Over the weekend, American Airlines announced that it would scale back meal service in domestic premium cabins. As innocuous as that seems with all the worries on our plate, it is a shortsighted move and insulting to customers. Yet part of me cannot blame American Airlines for the meal service cuts as it tries find its footing in a harsh new environment.
American Airlines Cuts Meals On Many Flights Over 2200 Miles
Throughout the pandemic, American Airlines has offered full meals in business and first class on flights over 2200 miles. A couple weeks ago, American added a fruit and cheese plate to flights between 900-2200 miles. Now, AA will offer the fruit and cheese plate on all domestic flights over 900 miles with just a handful of exception markets which will continue to receive meals:
- New York ⇄ Los Angeles/San Francisco
- Honolulu ⇄ Dallas
Meals like this have recently been cut from American Airlines
A fruit and cheese plate is now offered instead
A couple things to address first.
First, United Airlines also only offers meal service on its premium transcontinental flights and longer Hawaiian flights. Meanwhile, Delta does not offer meal service at all right now on domestic flights, instead offering only snack boxes. In that sense, American Airlines still surpasses both Delta and United in terms of meal offering, because the fruit and cheese plate, at least historically, has been very tasty. Second, JetBlue has recently restored meal service, but only offers it on Mint transcontinental flights.
The AA move is concerning (and at least newsworthy) because it seems to be moving in the wrong direction, not the right way (like JetBlue). But it’s not even about that.
One Mile at a Time and View from the Wing debate over whether a strong inflight experience is more important than ever. I tend to agree with One Mile at a Time that the most people just don’t care and would much rather have a blocked middle seat. But that’s speculation at this point and View from the Wing rightly notes that there is something wrong with the idea that a first class passenger traveling on back-t0-back six hours flights (like Philadelphia to Los Angeles to Honolulu) receives no meal onboard, just a snack. With most airport concessions still closed, planning food and drink is another stress point in today’s travel experience.
What I liked about AA’s early decision to keep (mostly) full meal service on flights over 2200 miles was how it differentiated AA from others. This pandemic era is the perfect time to experiment. Remember a few weeks ago I wrote about Delta’s bid to become the premium U.S. airline? It seems to be working. Delta says blocked middle seats are the number one reason people are choosing Delta right now.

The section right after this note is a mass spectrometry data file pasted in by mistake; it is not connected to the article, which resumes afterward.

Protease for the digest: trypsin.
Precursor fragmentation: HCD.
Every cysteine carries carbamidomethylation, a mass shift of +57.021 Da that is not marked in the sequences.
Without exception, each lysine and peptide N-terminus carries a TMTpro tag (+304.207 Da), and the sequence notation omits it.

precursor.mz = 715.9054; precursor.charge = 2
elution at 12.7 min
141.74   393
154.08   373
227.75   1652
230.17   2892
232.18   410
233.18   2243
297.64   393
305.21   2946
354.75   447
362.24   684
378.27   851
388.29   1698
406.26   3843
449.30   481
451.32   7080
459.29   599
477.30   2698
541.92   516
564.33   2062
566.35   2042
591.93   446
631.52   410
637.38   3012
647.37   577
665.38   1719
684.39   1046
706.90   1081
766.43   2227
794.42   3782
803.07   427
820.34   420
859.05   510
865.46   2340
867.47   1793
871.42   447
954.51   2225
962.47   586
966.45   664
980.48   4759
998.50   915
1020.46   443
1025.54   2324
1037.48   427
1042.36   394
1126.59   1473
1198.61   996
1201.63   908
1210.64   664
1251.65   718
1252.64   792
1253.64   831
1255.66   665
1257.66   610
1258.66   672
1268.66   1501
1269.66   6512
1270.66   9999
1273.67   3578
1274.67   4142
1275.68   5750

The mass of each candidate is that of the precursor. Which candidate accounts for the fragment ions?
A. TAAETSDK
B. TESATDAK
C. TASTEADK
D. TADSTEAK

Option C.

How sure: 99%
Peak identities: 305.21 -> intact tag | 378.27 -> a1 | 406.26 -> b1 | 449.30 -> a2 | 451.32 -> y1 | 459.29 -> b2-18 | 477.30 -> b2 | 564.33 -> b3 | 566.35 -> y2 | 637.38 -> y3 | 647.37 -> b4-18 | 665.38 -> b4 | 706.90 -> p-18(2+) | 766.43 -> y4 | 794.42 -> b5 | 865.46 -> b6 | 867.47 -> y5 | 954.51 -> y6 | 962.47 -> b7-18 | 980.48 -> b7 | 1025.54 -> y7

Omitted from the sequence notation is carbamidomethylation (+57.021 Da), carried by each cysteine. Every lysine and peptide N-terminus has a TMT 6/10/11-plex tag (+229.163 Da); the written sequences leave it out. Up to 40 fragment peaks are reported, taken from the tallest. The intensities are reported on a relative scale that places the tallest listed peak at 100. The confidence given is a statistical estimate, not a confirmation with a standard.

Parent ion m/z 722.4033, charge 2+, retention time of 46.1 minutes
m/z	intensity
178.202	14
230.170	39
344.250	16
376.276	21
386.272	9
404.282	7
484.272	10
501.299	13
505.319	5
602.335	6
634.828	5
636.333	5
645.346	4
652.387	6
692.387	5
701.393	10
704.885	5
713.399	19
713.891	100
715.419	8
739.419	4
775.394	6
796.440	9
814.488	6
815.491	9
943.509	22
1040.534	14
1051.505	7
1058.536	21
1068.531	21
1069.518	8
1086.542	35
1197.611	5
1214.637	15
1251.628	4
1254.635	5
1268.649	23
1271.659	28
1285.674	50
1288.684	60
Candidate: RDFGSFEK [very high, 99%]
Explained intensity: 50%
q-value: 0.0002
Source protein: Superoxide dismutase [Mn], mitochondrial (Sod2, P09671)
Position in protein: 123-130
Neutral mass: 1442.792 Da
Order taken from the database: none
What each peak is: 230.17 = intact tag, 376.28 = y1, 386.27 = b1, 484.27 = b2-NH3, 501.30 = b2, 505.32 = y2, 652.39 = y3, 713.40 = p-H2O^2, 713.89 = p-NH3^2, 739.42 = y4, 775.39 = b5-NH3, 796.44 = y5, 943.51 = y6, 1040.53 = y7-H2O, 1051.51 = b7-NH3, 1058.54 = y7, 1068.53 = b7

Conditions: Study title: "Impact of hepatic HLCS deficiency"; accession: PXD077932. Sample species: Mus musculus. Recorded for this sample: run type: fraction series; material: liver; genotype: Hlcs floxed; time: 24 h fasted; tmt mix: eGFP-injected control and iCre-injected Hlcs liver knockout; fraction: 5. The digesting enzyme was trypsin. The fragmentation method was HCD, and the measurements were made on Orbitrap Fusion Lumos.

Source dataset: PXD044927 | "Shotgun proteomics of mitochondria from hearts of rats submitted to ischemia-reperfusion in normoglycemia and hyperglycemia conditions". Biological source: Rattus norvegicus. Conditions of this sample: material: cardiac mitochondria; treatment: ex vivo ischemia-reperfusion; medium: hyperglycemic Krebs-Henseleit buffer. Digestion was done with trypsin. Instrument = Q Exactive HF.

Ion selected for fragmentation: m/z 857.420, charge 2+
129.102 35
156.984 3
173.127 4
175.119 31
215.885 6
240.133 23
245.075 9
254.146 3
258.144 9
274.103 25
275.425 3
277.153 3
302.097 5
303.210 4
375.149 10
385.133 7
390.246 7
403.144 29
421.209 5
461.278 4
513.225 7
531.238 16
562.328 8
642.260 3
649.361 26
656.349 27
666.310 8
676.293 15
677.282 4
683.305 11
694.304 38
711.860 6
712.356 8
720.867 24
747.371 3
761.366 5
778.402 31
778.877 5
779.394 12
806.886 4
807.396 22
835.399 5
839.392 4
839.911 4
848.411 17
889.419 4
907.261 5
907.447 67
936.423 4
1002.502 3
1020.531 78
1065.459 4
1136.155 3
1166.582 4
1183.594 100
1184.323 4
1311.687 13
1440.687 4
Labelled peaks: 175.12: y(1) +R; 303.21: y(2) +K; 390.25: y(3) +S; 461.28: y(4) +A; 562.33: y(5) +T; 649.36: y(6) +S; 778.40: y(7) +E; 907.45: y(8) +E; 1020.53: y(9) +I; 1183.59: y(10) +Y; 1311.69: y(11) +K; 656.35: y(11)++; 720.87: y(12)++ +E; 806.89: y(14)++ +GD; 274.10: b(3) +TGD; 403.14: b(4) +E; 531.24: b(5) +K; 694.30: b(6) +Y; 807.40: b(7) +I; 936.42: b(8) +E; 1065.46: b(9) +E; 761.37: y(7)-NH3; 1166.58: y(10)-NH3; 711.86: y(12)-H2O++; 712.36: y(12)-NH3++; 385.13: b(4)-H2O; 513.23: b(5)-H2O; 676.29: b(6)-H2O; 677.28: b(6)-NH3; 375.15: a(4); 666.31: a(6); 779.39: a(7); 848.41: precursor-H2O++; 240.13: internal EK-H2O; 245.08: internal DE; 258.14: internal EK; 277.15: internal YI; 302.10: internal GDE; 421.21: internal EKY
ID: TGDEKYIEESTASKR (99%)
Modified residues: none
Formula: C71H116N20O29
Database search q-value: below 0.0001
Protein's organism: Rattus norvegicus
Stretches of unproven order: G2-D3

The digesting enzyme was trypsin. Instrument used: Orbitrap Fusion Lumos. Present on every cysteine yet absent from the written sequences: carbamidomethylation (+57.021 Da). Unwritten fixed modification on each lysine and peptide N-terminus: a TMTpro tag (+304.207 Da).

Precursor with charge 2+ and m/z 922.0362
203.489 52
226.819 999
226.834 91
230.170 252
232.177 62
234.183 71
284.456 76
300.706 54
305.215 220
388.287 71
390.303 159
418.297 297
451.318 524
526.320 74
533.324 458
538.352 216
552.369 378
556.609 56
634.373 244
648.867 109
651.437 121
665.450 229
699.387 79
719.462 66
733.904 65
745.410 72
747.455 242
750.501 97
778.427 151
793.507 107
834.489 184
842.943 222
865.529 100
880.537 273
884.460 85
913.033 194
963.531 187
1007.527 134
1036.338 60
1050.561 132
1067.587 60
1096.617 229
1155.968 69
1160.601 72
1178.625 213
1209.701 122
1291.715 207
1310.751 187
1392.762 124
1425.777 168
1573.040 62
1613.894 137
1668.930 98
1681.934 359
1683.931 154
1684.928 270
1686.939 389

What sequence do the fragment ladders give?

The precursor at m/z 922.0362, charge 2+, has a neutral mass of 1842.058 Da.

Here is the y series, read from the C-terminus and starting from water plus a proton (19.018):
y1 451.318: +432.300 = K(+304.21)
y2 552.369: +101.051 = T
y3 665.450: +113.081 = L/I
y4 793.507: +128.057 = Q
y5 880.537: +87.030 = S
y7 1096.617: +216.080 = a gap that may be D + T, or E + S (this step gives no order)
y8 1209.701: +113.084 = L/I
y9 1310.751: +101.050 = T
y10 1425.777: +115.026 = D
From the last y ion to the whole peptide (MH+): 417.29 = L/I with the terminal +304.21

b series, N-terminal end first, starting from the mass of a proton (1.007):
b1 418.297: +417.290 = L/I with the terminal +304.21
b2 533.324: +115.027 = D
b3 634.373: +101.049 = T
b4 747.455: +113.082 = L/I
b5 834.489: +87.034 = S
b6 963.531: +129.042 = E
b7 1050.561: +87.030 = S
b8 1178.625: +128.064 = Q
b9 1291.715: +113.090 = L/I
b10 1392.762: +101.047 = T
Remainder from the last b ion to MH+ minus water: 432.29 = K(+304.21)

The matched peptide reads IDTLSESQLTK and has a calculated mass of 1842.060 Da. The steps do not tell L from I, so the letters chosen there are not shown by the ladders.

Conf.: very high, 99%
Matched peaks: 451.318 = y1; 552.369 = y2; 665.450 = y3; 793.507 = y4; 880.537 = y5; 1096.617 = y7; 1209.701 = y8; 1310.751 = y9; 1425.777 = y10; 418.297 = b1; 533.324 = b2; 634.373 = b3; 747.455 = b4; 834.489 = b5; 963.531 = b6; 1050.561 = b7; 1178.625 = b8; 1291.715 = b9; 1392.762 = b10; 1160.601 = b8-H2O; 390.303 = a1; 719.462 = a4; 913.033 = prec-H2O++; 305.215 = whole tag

American Airlines has decided not to block middle seats. But while United cut meals and amenities like blankets, flying transcontinental flights was largely like normal on American Airlines. Maybe AA found this just didn’t matter and customers did not care one way or the other. Maybe that is why American Airlines is now more aggressively resuming service and dumping cheap fares in many markets, unlike Delta and United.
Let’s face it: American Airlines and premium are not synonymous. It could be that AA just decided not to bother.
That’s why I am so split on this. On the one hand, I think airline meals only matter to a small subset of the traveling public. But who will splurge for a first class seat, especially on American Airlines, when seats and legroom are only marginally more comfortable than Main Cabin Extra and there is no service onboard? Doesn’t it just make sense to buy two economy class seats to be able to stretch out even more and save money? Does AA really want its premium cabins filled with complimentary elite upgrades and employees?
I do not think meal service matters to most people, especially now. But I also think this is a move in the wrong direction and represents an odd decision to punish the few passengers still buying premium cabin tickets in this era. I doubt AA will reconsider this move, but it simply seems “penny wise, pound foolish” as American Airlines positions itself to win back business in the longterm.
Your thoughts? Does anyone care about AA cutting meal service on most domestic flight over 2200 miles?